Friday, September 16, 2011

Latin Proverbs: 57 Most Frequent Words

The DR number, Diederich Rank, refers to the highest number in Diederich's frequency listing, which you can see here: Diederich Ranking.

DR 46. Non multa sed multum. You can also find this saying in the form: Multum, non multa. The contrast is between "many things" and "much" (i.e. deeply, fully, etc.). Instead of trying to accomplish many tasks, you should do fewer tasks but with much care and attention.

DR 46. Quid multa? Here the word question word quid has the meaning "why?" or "for what reason?" Compare the English saying, "Need I say more?"

DR 47. Ex uno multa. This is one of the sayings Erasmus included in his Adagia, 2.1.49. The idea refers to any circumstance in which someone is able to take one thing and turn it into many things, to such a degree that the result may seem paradoxical.

DR 51. ad hominem Also found in the form "argumentum ad hominem," this is a logical fallacy that bases the attack on the personal qualities of the opponent, not on the topic in question. You can read more about this fallacy at Wikipedia.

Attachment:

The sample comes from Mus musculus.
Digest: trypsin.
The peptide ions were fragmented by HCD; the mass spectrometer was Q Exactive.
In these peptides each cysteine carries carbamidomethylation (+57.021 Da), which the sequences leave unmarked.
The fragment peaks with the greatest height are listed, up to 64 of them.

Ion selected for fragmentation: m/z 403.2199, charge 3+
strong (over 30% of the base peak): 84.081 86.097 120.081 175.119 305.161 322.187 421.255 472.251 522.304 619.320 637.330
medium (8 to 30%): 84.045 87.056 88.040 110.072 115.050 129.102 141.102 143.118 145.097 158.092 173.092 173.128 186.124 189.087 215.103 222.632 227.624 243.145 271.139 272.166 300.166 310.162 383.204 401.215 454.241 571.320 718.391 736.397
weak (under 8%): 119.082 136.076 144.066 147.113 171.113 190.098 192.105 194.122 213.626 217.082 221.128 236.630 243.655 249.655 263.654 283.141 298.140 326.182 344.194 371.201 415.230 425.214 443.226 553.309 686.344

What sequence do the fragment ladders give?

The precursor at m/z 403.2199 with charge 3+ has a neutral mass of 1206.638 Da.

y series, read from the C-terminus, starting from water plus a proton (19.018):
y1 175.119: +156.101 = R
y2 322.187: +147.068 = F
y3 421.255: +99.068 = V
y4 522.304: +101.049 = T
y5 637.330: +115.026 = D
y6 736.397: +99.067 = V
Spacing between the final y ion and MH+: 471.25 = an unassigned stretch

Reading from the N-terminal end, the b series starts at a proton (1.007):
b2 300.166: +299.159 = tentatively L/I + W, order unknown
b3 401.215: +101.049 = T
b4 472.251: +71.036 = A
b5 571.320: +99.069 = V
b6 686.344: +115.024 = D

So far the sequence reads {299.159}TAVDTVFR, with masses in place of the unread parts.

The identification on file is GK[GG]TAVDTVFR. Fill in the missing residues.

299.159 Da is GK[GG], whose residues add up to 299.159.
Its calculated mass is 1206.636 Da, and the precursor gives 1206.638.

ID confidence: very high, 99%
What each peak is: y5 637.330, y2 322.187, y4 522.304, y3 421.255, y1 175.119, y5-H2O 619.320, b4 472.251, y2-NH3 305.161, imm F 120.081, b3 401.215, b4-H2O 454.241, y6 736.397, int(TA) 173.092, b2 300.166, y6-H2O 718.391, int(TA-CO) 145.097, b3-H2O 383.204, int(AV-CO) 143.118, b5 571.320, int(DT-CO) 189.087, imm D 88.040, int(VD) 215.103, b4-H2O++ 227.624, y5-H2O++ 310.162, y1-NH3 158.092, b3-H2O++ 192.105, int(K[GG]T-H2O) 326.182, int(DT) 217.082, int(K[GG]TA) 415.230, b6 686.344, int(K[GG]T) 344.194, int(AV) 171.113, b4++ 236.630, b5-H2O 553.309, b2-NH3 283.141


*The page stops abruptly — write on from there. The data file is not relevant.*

DR 52. Habent omnia tempora sua. Note the distinction between the subject, "omnia," and noun phrase "tempora sua" which is the object of the verb.

DR 52. Omnia tempus habent. These are the opening words of the Biblical book of Ecclesiastes 3 and it is included by Polydorus in his Adagia, B338.

DR 52. Omnia tempus habent, omnia tempus habet. Note the different verbs: for habent, omnia must be the subject, but for habet, tempus must be the subject!

DR 53. Etiam si omnes, ego non. Notice that the verb is unstated here, and can be supplied from context. This is the motto of Clermont-Tonnerre.

DR 57. Non possunt primi esse omnes omni in tempore. This line of verse is cited in Macrobius's Saturnalia, 2. Notice the elegant way "omni...tempore" wraps around its preposition!

DR 57. Primus sum egomet mihi. You can find these words in Terence's Andria. The word "egomet" is an emphatic form of the pronoun "ego."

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